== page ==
A Simple Natural Christmas / Spiced Orange & Parsnip Cake
This year our Christmas will be as simple and eco as possible. I'm so fed up with the amount of waste this holiday brings, tired of the shops pushing the idea of 'Your Best Christmas Ever' to get you to buy lots of stuff. I don't want to hear Slade in mid November, it drives me up the wall and I now only go in the supermarket with my headphones on and listen to podcasts to block out bloody Noddy Holder and Wham. And don't even get me started on Christmas Jumper Day.... Over the years we've simplified Christmas in my house - my husband and I haven't exchanged gifts for years (so long ago that I can't even remember the last time we did), we don't send Christmas cards and any gifts to adults I do send are either handmade or edible. I like to make my recipe for Salted Caramel fudge as it's the perfect little gift for teachers, friends or family. I've come to believe that Christmas gifts should be a token, a way of saying thank you or showing a loved one you care. With kids though it's totally different as Christmas feels magical and l wouldn't change that in any way. I loved buying gifts for my son and the utter joy on his face when he was little was the nicest present I could ever wish for. I still make up a little stocking for him every year but sadly the magic has long gone. But I've realised over the years that we're lucky to be in the position of being able to buy gifts. Not everyone is as fortunate and sadly lots of kids are living in poverty and will receive very little this Christmas. I have chosen to gift some toys to Absolute Radio's Mission Christmas appeal, click on the link if you'd like to donate too. I've also gifted some bays of hay to the amazing Hillside Animal Sanctuary who rescue factory farm animals. You can donate here if you are interested.
If this all sounds a bit bah humbug to you, then don't be fooled as I do love Christmas. It's simply that I love other things about it than all the crazy gift giving. There is nothing better than curling up with the Radio Times and circling the programmes that I'm going to watch over the festivities, working my way through a lavish portion of sprouts and roasted potatoes, choosing a Christmas tree and then admiring the lights twinkling away on a dark evening. Most of all I love the ritual of sitting down together as a family and watching classic Christmas movies - Elf, Scrooged and National Lampoon's Christmas Vacation. And for the past couple of years we've been celebrating Christmas Eve by embracing the Icelandic tradition of gifting books to one another. The simple things are always the best things I find.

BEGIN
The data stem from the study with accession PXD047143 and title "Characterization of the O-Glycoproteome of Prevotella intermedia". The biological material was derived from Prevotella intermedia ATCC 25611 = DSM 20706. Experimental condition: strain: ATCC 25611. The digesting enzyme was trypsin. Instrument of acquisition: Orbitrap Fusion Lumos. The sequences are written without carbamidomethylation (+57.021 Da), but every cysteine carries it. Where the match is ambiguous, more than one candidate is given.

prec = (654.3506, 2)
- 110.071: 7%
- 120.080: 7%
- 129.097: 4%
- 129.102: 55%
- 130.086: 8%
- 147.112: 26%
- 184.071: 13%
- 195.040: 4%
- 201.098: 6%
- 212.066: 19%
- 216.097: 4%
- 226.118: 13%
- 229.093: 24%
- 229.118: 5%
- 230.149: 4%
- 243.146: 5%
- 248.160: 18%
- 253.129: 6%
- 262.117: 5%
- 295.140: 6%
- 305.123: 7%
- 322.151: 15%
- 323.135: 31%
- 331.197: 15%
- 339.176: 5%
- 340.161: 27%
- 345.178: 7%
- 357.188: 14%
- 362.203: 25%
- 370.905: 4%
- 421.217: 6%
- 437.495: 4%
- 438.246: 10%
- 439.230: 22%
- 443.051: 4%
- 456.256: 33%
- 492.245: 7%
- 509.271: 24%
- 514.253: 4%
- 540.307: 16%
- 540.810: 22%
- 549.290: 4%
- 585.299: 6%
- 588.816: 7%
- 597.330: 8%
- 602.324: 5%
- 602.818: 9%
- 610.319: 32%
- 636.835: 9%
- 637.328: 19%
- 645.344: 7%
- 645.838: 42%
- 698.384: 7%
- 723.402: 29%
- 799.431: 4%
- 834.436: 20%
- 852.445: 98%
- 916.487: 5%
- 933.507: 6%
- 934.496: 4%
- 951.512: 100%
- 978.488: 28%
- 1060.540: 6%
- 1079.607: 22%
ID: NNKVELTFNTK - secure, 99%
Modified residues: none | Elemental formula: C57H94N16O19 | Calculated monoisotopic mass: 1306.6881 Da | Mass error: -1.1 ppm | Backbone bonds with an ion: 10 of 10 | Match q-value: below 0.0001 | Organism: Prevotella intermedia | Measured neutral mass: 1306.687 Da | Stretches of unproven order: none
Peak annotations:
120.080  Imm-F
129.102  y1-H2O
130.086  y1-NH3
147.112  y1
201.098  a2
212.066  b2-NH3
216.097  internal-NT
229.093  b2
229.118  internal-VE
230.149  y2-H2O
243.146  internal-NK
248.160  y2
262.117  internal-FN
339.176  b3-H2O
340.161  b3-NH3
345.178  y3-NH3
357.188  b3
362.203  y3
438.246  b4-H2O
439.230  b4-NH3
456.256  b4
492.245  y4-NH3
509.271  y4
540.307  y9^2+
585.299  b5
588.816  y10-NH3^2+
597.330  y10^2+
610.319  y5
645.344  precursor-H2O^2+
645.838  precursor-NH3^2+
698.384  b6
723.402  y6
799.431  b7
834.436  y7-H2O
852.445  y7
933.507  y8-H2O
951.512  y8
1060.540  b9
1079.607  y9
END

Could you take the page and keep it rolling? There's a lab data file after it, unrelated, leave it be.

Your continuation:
This year I've opted to go as eco as possible with our decorations. I couldn't make up my mind about buying a tree and researched what the best option was for the environment. Usually I go with a cut tree, buying it from a local farm and then choosing to recycle it in January. This ranks pretty high up the list of buying responsibly, but I really wanted to do more. So I opted for a pot grown tree which I have re-potted into a lovely vintage galvanised dolly tub which will then go into the garden until next Christmas. I've decorated it really simply using only tiny fairy lights, dried orange slices (how to is here and the oranges smell amazing when they are in the oven) and so I can pretend I'm in my own version of A Christmas Carol, I've bought beeswax tree candles and clips from Freight which I'll light on Christmas Eve. No tinsel in this house thank you very much. Hanging on the wall is my lovely Noel banner from Rastall & Daughters, one of my absolute favourite decorations to bring out every year.